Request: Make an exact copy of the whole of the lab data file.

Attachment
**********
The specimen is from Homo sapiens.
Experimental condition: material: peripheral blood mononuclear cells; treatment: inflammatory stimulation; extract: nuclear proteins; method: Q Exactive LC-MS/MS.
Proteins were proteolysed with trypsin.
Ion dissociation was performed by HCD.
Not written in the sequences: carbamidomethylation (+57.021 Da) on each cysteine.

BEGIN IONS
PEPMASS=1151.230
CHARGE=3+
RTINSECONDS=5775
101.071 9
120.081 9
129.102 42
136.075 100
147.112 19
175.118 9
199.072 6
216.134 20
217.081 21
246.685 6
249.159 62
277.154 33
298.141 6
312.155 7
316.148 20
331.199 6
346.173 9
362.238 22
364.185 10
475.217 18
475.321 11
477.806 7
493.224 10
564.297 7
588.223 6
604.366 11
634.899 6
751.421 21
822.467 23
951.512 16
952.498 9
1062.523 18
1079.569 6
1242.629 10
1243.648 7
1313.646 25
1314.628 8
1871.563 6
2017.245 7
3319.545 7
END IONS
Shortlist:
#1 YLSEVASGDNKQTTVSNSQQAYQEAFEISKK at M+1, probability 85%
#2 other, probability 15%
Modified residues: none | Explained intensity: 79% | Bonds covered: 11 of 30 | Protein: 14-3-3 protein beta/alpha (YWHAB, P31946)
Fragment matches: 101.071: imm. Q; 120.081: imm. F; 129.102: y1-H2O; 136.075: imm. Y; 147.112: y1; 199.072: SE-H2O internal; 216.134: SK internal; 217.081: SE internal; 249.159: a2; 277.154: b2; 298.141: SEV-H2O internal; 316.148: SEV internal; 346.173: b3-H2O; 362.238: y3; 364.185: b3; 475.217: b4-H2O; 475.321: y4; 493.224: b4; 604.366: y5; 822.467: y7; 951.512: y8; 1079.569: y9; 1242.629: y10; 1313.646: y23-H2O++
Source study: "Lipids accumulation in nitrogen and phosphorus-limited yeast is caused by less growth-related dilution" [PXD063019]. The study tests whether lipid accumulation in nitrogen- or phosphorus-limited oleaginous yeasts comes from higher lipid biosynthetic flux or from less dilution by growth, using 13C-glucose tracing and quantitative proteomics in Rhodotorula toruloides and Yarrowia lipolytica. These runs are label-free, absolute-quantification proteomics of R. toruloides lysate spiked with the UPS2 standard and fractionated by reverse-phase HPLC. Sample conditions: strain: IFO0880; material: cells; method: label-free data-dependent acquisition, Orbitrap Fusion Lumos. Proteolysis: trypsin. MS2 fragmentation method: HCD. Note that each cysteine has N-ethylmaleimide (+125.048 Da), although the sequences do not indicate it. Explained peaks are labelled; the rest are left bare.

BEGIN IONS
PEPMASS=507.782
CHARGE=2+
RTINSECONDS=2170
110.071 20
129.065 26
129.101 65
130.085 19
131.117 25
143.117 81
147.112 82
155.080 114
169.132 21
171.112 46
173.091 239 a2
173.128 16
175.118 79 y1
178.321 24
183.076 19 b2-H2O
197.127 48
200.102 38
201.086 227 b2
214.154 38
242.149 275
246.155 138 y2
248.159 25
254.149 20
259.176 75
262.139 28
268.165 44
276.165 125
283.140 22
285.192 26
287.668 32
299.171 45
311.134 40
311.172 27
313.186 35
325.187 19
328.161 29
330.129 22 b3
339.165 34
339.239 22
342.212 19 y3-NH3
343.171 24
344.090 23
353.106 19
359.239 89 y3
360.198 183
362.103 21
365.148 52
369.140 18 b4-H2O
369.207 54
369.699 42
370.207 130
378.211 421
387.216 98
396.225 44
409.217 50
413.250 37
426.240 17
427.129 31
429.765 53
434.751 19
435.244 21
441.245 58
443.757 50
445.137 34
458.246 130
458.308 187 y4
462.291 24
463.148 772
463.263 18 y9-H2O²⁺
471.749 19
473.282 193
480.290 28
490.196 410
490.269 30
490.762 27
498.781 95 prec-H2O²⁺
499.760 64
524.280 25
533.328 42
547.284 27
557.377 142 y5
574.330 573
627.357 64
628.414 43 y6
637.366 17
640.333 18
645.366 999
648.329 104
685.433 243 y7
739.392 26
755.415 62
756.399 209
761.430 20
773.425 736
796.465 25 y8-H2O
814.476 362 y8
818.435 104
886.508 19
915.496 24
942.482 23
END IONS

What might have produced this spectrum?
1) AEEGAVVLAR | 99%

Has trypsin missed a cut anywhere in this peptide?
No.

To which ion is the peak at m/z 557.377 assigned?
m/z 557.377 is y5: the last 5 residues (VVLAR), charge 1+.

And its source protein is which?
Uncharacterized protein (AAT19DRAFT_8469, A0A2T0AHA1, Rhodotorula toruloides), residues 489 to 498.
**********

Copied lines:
The specimen is from Homo sapiens.
Experimental condition: material: peripheral blood mononuclear cells; treatment: inflammatory stimulation; extract: nuclear proteins; method: Q Exactive LC-MS/MS.
Proteins were proteolysed with trypsin.
Ion dissociation was performed by HCD.
Not written in the sequences: carbamidomethylation (+57.021 Da) on each cysteine.

BEGIN IONS
PEPMASS=1151.230
CHARGE=3+
RTINSECONDS=5775
101.071 9
120.081 9
129.102 42
136.075 100
147.112 19
175.118 9
199.072 6
216.134 20
217.081 21
246.685 6
249.159 62
277.154 33
298.141 6
312.155 7
316.148 20
331.199 6
346.173 9
362.238 22
364.185 10
475.217 18
475.321 11
477.806 7
493.224 10
564.297 7
588.223 6
604.366 11
634.899 6
751.421 21
822.467 23
951.512 16
952.498 9
1062.523 18
1079.569 6
1242.629 10
1243.648 7
1313.646 25
1314.628 8
1871.563 6
2017.245 7
3319.545 7
END IONS
Shortlist:
#1 YLSEVASGDNKQTTVSNSQQAYQEAFEISKK at M+1, probability 85%
#2 other, probability 15%
Modified residues: none | Explained intensity: 79% | Bonds covered: 11 of 30 | Protein: 14-3-3 protein beta/alpha (YWHAB, P31946)
Fragment matches: 101.071: imm. Q; 120.081: imm. F; 129.102: y1-H2O; 136.075: imm. Y; 147.112: y1; 199.072: SE-H2O internal; 216.134: SK internal; 217.081: SE internal; 249.159: a2; 277.154: b2; 298.141: SEV-H2O internal; 316.148: SEV internal; 346.173: b3-H2O; 362.238: y3; 364.185: b3; 475.217: b4-H2O; 475.321: y4; 493.224: b4; 604.366: y5; 822.467: y7; 951.512: y8; 1079.569: y9; 1242.629: y10; 1313.646: y23-H2O++
Source study: "Lipids accumulation in nitrogen and phosphorus-limited yeast is caused by less growth-related dilution" [PXD063019]. The study tests whether lipid accumulation in nitrogen- or phosphorus-limited oleaginous yeasts comes from higher lipid biosynthetic flux or from less dilution by growth, using 13C-glucose tracing and quantitative proteomics in Rhodotorula toruloides and Yarrowia lipolytica. These runs are label-free, absolute-quantification proteomics of R. toruloides lysate spiked with the UPS2 standard and fractionated by reverse-phase HPLC. Sample conditions: strain: IFO0880; material: cells; method: label-free data-dependent acquisition, Orbitrap Fusion Lumos. Proteolysis: trypsin. MS2 fragmentation method: HCD. Note that each cysteine has N-ethylmaleimide (+125.048 Da), although the sequences do not indicate it. Explained peaks are labelled; the rest are left bare.

BEGIN IONS
PEPMASS=507.782
CHARGE=2+
RTINSECONDS=2170
110.071 20
129.065 26
129.101 65
130.085 19
131.117 25
143.117 81
147.112 82
155.080 114
169.132 21
171.112 46
173.091 239 a2
173.128 16
175.118 79 y1
178.321 24
183.076 19 b2-H2O
197.127 48
200.102 38
201.086 227 b2
214.154 38
242.149 275
246.155 138 y2
248.159 25
254.149 20
259.176 75
262.139 28
268.165 44
276.165 125
283.140 22
285.192 26
287.668 32
299.171 45
311.134 40
311.172 27
313.186 35
325.187 19
328.161 29
330.129 22 b3
339.165 34
339.239 22
342.212 19 y3-NH3
343.171 24
344.090 23
353.106 19
359.239 89 y3
360.198 183
362.103 21
365.148 52
369.140 18 b4-H2O
369.207 54
369.699 42
370.207 130
378.211 421
387.216 98
396.225 44
409.217 50
413.250 37
426.240 17
427.129 31
429.765 53
434.751 19
435.244 21
441.245 58
443.757 50
445.137 34
458.246 130
458.308 187 y4
462.291 24
463.148 772
463.263 18 y9-H2O²⁺
471.749 19
473.282 193
480.290 28
490.196 410
490.269 30
490.762 27
498.781 95 prec-H2O²⁺
499.760 64
524.280 25
533.328 42
547.284 27
557.377 142 y5
574.330 573
627.357 64
628.414 43 y6
637.366 17
640.333 18
645.366 999
648.329 104
685.433 243 y7
739.392 26
755.415 62
756.399 209
761.430 20
773.425 736
796.465 25 y8-H2O
814.476 362 y8
818.435 104
886.508 19
915.496 24
942.482 23
END IONS

What might have produced this spectrum?
1) AEEGAVVLAR | 99%

Has trypsin missed a cut anywhere in this peptide?
No.

To which ion is the peak at m/z 557.377 assigned?
m/z 557.377 is y5: the last 5 residues (VVLAR), charge 1+.

And its source protein is which?
Uncharacterized protein (AAT19DRAFT_8469, A0A2T0AHA1, Rhodotorula toruloides), residues 489 to 498.